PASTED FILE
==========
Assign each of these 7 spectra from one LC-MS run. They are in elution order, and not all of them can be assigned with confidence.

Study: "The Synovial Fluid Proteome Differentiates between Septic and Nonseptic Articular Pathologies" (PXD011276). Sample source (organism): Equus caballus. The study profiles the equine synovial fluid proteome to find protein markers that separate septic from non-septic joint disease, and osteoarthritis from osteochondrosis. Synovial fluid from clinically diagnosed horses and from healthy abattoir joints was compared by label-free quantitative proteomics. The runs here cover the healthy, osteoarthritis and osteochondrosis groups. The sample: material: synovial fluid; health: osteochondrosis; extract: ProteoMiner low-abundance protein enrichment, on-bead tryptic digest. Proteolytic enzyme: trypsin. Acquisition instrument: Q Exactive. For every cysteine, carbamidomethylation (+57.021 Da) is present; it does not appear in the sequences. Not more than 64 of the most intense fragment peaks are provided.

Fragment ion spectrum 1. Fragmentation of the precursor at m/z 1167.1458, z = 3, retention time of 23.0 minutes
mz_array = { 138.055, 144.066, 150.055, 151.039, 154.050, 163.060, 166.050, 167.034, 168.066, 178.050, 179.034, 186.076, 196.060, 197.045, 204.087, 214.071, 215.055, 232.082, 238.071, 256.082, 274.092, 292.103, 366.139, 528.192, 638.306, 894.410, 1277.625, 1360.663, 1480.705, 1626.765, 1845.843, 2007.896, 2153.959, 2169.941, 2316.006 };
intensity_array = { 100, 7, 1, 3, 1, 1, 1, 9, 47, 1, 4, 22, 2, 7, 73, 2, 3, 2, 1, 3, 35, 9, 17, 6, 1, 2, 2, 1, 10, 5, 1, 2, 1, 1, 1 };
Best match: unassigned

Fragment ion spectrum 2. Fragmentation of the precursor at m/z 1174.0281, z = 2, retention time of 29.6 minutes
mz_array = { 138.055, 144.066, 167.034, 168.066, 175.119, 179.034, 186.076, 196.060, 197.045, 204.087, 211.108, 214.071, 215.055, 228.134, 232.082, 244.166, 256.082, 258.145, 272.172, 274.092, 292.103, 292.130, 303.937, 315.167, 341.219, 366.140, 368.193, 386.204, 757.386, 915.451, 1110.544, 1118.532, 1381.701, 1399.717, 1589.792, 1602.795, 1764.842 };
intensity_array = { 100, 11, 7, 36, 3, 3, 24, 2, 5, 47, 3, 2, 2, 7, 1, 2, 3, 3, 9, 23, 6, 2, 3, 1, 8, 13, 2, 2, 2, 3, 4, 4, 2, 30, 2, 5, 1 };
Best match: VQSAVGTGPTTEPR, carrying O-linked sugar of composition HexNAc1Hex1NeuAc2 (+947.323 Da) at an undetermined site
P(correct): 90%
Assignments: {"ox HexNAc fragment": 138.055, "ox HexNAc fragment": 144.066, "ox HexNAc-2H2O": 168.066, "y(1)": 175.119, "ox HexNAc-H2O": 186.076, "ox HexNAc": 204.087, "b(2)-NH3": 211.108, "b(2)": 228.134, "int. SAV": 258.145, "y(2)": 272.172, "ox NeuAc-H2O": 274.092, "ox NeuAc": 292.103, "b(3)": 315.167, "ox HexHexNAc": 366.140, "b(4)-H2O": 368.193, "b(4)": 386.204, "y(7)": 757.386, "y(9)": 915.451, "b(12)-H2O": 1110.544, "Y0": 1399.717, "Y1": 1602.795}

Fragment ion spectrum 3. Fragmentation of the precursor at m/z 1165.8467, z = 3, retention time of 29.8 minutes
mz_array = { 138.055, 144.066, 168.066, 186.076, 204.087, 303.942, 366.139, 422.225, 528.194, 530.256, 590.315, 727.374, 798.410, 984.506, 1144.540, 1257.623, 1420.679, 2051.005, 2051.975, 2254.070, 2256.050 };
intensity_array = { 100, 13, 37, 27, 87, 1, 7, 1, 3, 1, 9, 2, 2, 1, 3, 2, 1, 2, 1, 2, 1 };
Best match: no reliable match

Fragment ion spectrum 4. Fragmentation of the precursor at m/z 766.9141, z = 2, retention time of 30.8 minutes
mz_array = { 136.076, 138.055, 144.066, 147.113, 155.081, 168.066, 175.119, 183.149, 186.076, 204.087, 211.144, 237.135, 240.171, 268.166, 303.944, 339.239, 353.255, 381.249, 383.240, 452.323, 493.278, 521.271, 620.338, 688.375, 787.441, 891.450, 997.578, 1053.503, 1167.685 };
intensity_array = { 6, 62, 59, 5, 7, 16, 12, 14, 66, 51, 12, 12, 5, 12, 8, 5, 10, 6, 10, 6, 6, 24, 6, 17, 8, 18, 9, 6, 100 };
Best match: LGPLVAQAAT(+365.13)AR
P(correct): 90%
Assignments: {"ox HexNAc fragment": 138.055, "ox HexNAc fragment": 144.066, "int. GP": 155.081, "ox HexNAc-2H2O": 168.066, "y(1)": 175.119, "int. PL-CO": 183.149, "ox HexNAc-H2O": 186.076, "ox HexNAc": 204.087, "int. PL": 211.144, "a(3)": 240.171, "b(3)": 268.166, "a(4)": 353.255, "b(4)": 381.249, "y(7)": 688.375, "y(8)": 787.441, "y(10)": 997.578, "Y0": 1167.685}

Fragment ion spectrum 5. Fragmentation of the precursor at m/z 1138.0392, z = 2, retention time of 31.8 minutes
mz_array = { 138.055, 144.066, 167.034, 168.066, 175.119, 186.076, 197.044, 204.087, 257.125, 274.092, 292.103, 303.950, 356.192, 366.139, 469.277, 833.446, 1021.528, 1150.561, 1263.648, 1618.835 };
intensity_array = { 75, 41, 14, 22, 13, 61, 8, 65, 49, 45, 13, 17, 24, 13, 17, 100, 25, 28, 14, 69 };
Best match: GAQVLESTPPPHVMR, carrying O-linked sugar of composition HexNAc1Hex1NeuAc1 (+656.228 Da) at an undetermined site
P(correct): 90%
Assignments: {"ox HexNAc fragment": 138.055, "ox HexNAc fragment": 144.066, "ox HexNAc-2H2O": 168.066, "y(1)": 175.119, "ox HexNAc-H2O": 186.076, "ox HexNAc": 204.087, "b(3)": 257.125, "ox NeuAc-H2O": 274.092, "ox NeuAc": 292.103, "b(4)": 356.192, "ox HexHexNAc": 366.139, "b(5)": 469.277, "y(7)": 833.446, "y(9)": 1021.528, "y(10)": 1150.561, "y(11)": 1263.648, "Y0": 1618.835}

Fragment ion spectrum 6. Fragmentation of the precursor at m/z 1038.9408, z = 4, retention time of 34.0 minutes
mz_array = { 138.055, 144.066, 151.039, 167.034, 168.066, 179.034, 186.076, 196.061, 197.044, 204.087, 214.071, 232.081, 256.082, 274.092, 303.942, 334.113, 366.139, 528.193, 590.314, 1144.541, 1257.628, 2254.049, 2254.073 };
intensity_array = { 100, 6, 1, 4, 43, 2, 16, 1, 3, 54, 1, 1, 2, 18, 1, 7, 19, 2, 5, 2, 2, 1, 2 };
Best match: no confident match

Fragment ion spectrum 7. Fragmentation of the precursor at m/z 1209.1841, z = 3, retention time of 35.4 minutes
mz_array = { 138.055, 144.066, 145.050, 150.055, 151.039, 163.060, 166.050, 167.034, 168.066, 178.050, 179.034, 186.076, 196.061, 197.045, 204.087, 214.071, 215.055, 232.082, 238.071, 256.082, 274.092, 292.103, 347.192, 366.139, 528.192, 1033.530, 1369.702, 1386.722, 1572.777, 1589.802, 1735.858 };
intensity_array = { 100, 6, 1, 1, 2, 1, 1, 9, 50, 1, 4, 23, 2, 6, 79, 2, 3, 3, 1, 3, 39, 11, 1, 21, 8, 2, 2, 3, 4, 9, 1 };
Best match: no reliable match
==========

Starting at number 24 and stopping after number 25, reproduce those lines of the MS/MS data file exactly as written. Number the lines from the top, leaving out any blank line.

mz_array = { 138.055, 144.066, 167.034, 168.066, 175.119, 186.076, 197.044, 204.087, 257.125, 274.092, 292.103, 303.950, 356.192, 366.139, 469.277, 833.446, 1021.528, 1150.561, 1263.648, 1618.835 };
intensity_array = { 75, 41, 14, 22, 13, 61, 8, 65, 49, 45, 13, 17, 24, 13, 17, 100, 25, 28, 14, 69 };